It’s very difficult to say and I never really asked her. I never really asked her what started, at the very beginning, what started that behaviour, why. Her older sister, who also had an eating disorder and was also very depressed, said to me a long time later that she tried cutting herself. I don’t quite know what that means but that it didn’t do it for her. Those were her words. She said, “I tried it but it didn’t do anything for me.” So she didn’t get any of the positive reinforcement that clearly the other one was getting. My other daughter was was getting something from it, some stress release or some expression of anger or something she was getting from it. My youngest daughter also cut herself a little bit. She was aware of her older sister and whether there was some kind of, “I’m feeling angry. It obviously worked for her.” I don’t know. I don’t know what it was with her but the behaviour stopped much quicker. It never became entrenched in the way that my middle daughter’s behaviour became very clearly a way of her coping with distress and it didn’t with the other two. But I don’t know what started it. 
 

Liz can’t remember how she first knew her daughter was cutting herself, but when she started self-harming again Liz recognised the signs and could talk to her daughter about this.

Liz can’t remember how she first knew her daughter was cutting herself, but when she started self-harming again Liz recognised the signs and could talk to her daughter about this.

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Well, I can’t exactly remember when I first knew that she was self-harming actually because it it’s quite a secretive behaviour and I think it was happening for a long time before we knew.

Yes.

It was probably, I think, about a year after she started that it became obvious to us. She was then cutting herself and she was cutting the top of her thighs so we didn’t see it. She became quite secretive about getting dressed and undressed and, if we were on holiday, one year we were on holiday and I remember she… we go to Cornwall where it’s cold and she put her wetsuit on very quickly. So she was, she was hiding it.

She wasn’t public with it at all and I honestly can’t remember. It wasn’t a light bulb moment. It wasn’t a moment of great discovery. It was something that became obvious and that I felt I needed to talk to her about and she refused first of all.

I think that was really the turning point of her harming behaviour, except then it started again. She was treated for her eating disorder. She slowly recovered from her eating disorder. We had some fantastic, fantastic help from the CAMHS team and gradually, she got over it and she finished at school and she went off to London and was very unhappy and the behaviour that I thought had stopped, started again. And she, this time round, didn’t tell me but that was because she felt like a failure. It wasn’t because she was embarrassed of it because she was, by then, cutting herself on her arm so it was it was clear and she, we went to see her in London and I didn’t know. She had a long sleeved cardigan on. I didn’t think anything about it. She was telling me how unhappy she was and that she felt she needed help and I just didn’t think to probe about was she harming herself?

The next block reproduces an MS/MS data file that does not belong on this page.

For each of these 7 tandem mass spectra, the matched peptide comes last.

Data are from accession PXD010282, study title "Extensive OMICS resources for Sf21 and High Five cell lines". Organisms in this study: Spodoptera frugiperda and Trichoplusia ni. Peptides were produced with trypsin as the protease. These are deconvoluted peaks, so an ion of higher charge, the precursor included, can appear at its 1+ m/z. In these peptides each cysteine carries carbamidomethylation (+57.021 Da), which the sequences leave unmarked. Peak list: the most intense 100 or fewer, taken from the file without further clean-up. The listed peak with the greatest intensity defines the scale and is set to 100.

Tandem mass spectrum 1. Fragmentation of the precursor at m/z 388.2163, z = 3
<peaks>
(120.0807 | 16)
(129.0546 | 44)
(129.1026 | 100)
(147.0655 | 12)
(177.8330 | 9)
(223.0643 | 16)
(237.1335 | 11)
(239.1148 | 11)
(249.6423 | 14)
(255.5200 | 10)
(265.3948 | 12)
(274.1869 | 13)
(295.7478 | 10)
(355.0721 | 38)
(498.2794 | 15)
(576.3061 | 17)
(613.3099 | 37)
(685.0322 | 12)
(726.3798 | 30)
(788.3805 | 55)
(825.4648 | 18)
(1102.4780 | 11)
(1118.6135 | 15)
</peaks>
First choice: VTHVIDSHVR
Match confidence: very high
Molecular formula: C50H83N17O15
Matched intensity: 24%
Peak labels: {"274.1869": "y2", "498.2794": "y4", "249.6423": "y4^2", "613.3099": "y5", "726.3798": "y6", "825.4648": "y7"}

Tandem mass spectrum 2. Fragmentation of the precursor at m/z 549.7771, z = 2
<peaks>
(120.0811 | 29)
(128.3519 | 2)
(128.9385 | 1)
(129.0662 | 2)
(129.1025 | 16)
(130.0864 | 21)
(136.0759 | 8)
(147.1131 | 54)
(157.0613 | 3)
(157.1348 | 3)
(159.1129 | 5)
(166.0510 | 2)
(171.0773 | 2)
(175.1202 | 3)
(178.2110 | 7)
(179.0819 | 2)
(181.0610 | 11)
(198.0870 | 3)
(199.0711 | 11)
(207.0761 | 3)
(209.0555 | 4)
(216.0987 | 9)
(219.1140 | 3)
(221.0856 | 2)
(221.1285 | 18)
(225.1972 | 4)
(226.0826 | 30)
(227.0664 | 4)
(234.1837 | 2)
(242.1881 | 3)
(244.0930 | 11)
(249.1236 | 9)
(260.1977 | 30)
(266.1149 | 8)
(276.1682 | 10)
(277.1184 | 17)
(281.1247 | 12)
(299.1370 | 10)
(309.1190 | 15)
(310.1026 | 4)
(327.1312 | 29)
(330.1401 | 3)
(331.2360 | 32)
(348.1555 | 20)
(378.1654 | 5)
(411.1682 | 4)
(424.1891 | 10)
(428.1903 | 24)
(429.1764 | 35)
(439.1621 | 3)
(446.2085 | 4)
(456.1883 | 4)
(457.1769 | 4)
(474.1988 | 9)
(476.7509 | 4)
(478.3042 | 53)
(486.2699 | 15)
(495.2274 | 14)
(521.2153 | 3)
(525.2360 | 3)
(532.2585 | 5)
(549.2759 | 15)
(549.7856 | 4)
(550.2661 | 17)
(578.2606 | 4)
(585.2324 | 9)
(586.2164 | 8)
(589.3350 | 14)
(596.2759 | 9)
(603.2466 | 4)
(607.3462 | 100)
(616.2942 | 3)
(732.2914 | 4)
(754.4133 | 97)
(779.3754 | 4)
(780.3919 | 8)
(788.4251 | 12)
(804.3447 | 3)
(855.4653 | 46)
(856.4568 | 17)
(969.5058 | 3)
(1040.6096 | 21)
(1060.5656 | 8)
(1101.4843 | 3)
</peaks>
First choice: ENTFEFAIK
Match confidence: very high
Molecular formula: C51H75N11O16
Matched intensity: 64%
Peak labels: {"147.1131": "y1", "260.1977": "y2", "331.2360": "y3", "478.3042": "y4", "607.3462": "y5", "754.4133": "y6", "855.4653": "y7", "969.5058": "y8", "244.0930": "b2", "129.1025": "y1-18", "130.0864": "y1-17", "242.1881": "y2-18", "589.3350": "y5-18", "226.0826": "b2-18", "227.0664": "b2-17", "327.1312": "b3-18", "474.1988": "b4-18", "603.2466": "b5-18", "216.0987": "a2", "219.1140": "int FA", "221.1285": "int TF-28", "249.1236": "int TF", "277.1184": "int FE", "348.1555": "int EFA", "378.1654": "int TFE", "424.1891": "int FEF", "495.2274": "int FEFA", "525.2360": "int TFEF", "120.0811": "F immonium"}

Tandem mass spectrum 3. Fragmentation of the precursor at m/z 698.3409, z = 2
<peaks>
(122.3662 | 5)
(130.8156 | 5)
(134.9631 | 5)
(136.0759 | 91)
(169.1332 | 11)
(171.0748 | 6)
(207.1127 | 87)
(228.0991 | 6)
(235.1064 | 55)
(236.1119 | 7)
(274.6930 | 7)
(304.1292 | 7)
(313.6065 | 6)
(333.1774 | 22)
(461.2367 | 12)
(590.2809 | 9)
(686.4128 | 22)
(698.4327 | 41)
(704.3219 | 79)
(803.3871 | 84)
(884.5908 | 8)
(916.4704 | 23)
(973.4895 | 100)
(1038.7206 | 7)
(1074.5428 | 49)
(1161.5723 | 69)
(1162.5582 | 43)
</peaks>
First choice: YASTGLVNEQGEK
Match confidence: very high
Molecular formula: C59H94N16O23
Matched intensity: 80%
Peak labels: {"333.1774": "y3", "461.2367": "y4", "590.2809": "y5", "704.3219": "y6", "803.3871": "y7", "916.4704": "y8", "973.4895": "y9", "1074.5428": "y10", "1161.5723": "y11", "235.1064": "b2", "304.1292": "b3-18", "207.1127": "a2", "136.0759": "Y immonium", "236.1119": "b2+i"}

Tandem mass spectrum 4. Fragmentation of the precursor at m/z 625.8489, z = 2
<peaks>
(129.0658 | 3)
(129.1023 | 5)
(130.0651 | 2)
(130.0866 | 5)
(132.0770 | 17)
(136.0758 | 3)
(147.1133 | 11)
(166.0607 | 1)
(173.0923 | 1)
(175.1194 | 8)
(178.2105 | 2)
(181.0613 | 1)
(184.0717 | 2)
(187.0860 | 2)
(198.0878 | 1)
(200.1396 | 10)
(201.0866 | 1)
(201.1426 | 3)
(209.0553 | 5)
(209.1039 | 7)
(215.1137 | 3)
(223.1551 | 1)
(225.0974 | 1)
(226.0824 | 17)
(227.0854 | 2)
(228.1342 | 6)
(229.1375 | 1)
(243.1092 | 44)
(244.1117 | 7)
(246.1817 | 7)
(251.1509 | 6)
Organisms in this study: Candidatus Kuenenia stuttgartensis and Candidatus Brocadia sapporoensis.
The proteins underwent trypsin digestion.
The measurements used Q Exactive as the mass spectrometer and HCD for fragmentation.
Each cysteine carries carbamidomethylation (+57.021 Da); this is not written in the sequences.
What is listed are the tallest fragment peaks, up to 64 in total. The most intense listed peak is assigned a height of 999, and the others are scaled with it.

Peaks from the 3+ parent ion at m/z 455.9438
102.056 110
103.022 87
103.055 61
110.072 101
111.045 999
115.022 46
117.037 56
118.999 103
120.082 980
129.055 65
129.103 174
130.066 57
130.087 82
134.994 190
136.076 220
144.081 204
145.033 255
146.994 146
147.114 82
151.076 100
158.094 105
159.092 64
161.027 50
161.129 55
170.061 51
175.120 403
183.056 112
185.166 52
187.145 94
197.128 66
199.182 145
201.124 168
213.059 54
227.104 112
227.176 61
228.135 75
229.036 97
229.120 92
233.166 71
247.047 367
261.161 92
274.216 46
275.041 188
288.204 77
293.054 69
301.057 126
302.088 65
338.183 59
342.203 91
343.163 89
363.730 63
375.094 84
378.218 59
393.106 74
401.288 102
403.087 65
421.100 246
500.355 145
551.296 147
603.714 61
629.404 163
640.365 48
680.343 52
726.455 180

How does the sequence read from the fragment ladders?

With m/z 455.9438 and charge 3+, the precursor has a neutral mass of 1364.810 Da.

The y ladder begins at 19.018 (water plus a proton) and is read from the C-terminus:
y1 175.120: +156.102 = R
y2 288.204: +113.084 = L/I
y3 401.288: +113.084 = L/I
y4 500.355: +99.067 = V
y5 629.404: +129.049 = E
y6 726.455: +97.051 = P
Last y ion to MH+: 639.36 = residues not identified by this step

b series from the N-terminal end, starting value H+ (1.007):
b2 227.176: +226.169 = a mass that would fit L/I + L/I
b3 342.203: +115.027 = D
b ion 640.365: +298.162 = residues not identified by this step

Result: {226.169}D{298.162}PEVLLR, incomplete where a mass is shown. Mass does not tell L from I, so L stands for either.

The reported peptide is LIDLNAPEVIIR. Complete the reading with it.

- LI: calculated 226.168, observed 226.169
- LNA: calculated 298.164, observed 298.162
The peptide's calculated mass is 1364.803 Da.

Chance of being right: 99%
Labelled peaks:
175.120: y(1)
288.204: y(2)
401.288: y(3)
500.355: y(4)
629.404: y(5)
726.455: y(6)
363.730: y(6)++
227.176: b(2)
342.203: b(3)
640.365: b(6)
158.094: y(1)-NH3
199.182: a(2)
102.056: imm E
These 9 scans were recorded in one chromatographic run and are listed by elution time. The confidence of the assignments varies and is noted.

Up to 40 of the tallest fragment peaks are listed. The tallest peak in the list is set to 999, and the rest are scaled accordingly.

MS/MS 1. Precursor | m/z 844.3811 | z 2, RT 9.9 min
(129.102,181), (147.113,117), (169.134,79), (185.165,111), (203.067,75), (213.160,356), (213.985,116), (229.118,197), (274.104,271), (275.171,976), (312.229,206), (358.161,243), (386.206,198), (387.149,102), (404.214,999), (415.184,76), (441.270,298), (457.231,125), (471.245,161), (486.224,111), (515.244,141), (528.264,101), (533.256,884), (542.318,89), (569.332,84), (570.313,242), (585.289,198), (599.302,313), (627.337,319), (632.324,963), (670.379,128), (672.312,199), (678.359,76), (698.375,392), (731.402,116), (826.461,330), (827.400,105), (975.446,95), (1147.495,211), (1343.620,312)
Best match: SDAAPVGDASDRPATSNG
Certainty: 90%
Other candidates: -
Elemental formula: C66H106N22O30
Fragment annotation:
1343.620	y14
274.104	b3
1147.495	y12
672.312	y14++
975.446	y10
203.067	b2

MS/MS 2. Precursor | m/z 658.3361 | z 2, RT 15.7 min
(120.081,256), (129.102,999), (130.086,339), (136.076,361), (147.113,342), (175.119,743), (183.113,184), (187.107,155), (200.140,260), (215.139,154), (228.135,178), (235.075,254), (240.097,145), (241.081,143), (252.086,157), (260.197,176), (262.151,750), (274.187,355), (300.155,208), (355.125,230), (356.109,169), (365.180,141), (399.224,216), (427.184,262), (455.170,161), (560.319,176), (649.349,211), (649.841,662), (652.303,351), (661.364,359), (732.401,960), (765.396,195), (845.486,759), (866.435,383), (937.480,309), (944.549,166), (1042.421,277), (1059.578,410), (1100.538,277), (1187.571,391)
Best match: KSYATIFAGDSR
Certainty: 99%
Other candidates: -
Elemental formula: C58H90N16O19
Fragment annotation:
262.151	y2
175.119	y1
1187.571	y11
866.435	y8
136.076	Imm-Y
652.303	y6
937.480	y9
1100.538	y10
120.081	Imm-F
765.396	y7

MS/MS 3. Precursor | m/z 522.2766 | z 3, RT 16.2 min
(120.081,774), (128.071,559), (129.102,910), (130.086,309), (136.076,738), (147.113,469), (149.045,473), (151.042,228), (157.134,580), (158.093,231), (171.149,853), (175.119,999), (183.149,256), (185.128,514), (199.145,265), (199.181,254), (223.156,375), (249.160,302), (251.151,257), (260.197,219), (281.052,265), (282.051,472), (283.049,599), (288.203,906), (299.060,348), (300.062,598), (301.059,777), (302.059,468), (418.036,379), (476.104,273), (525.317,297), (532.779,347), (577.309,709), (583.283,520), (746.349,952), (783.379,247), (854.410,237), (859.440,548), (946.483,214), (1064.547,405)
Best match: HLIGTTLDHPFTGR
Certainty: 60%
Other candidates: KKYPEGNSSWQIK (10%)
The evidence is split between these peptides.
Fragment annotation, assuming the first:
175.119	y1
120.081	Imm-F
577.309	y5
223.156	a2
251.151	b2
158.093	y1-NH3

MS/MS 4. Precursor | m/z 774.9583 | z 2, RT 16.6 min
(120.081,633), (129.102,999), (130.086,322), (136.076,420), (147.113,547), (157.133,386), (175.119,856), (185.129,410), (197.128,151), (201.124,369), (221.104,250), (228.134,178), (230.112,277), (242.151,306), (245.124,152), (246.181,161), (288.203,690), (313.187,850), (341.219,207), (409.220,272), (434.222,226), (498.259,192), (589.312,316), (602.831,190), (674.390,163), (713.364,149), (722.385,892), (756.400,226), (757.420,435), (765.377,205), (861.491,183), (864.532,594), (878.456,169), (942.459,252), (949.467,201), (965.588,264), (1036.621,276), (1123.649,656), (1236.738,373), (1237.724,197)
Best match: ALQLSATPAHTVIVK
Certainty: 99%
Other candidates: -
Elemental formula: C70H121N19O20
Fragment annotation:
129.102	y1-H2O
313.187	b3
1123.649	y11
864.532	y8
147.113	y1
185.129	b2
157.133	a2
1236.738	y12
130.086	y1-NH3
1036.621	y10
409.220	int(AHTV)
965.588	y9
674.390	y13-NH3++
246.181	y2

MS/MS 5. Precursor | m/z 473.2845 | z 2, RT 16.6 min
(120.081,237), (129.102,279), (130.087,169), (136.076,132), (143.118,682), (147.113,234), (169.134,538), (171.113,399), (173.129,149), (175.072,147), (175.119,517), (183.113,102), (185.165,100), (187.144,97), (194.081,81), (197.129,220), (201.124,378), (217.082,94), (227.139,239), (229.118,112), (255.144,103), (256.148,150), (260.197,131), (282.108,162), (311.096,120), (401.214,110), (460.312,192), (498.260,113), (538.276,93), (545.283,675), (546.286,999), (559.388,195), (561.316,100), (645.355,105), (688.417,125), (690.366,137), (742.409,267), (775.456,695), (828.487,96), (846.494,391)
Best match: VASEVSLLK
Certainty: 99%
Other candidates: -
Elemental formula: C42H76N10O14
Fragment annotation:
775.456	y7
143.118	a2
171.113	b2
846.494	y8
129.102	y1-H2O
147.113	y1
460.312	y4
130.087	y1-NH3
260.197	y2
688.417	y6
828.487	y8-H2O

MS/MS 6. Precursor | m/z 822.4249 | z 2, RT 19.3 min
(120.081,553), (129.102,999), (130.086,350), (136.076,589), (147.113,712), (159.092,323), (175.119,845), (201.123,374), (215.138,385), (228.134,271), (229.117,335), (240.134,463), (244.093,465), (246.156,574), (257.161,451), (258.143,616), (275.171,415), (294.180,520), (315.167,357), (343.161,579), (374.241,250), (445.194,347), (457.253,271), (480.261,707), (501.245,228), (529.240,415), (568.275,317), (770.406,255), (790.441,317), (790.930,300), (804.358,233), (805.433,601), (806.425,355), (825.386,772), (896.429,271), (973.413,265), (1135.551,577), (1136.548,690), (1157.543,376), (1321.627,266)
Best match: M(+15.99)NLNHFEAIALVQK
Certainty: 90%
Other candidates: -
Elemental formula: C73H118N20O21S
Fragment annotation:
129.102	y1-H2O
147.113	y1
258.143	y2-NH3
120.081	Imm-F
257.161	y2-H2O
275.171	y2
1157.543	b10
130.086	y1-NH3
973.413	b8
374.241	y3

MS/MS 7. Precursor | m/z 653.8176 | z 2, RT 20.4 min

The next time I saw her, she’d got, in fact, no, I saw a photo of her that a friend had taken and I noticed on her wrists she had tubigrip and I thought, “Uh oh, I don’t like the look of that.” And, by this time, I’d learnt, I’d learnt a lot during the passage of these few years and it’s about picking your moment to bring things up. I didn’t jump in, which is what I would have done two years previously. I waited I waited until we were together. She was relaxed and I said, “Are you cutting yourself?” And she went, “Yeah.” And I said, “Could you have not told me?” And she went, “No.” And I think it was, well, I said, “Why why could you not have told me? With all that we’ve been through, why could you not have told me that you were doing it again?” She said, “Because I’ve failed you.”

How sad is that? How sad is that? And, of course, she hadn’t failed me. She hadn’t failed anyone. She was feeling rough and she reverted to the one way she knew of coping.
 

Liz describes her husband’s mixed reactions to his daughter’s self-harming and her eating disorder.

Liz describes her husband’s mixed reactions to his daughter’s self-harming and her eating disorder.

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And how about your husband? How did he react?

A whole variety of emotions, as you would expect. Initially, completely and utterly shocked. Totally, I mean literal shock. The cutting made him very sad because, obviously, it was leaving scars and to him, it was his beautiful girl. The overdose made him incredibly, incredibly desperate that she should feel that desperate. Anger, definite, definite periods of anger, as we’ve all felt I think. Probably me less so. I think I’ve felt the least, in fact, I don’t think I’ve really felt angry, if I’m honest. I don’t think I’ve felt angry. He has felt periods of extreme anger on how it’s affected our lives but, then again, this is all wrapped up with the eating disorder, which actually in practical terms, affected our life much more because on a day to day basis an eating disorder affects your life tremendously. Self-harm probably less so. I think he feels incredibly protective of her now.

To his relationship with her I think. So yeah, and shock that he, he thinks he’s produced these three beautiful girls and he can’t understand why they feel so awful, enough to not eat and to harm themselves. And it is hard to understand I think. I think it is hard to understand really, the behaviour.
 

Although there were mixed reactions to self-harm, Liz’s family became closer and communicated better.

Although there were mixed reactions to self-harm, Liz’s family became closer and communicated better.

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So the effect of the self-harm, [sighs] it’s very difficult to say. Certainly, it’s made her younger sister, she’s had periods of extreme anger, extreme anger both with how her sister was and why she felt that it was okay to behave that way.